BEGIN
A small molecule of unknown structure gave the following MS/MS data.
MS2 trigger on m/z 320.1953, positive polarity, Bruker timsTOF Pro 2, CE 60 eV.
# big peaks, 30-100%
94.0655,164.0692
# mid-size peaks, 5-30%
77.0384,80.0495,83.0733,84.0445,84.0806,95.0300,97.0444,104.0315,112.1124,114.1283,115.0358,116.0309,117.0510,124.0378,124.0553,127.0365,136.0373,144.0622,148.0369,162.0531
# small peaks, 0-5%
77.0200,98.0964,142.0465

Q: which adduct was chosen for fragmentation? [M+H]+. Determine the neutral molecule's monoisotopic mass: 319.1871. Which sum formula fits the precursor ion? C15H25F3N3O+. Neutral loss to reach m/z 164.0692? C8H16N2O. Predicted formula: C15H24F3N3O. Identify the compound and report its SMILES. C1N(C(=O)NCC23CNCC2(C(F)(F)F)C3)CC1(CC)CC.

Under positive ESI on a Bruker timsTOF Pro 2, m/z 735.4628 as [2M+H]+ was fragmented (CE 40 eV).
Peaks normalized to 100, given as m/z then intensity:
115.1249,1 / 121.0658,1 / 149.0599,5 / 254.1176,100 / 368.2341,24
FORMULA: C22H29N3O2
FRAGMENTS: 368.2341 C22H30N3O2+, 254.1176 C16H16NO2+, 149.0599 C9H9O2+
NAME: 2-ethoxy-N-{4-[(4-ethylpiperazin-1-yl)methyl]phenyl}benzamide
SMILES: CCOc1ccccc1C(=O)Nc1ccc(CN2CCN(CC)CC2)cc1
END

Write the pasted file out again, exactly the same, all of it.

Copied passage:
A small molecule of unknown structure gave the following MS/MS data.
MS2 trigger on m/z 320.1953, positive polarity, Bruker timsTOF Pro 2, CE 60 eV.
# big peaks, 30-100%
94.0655,164.0692
# mid-size peaks, 5-30%
77.0384,80.0495,83.0733,84.0445,84.0806,95.0300,97.0444,104.0315,112.1124,114.1283,115.0358,116.0309,117.0510,124.0378,124.0553,127.0365,136.0373,144.0622,148.0369,162.0531
# small peaks, 0-5%
77.0200,98.0964,142.0465

Q: which adduct was chosen for fragmentation? [M+H]+. Determine the neutral molecule's monoisotopic mass: 319.1871. Which sum formula fits the precursor ion? C15H25F3N3O+. Neutral loss to reach m/z 164.0692? C8H16N2O. Predicted formula: C15H24F3N3O. Identify the compound and report its SMILES. C1N(C(=O)NCC23CNCC2(C(F)(F)F)C3)CC1(CC)CC.

Under positive ESI on a Bruker timsTOF Pro 2, m/z 735.4628 as [2M+H]+ was fragmented (CE 40 eV).
Peaks normalized to 100, given as m/z then intensity:
115.1249,1 / 121.0658,1 / 149.0599,5 / 254.1176,100 / 368.2341,24
FORMULA: C22H29N3O2
FRAGMENTS: 368.2341 C22H30N3O2+, 254.1176 C16H16NO2+, 149.0599 C9H9O2+
NAME: 2-ethoxy-N-{4-[(4-ethylpiperazin-1-yl)methyl]phenyl}benzamide
SMILES: CCOc1ccccc1C(=O)Nc1ccc(CN2CCN(CC)CC2)cc1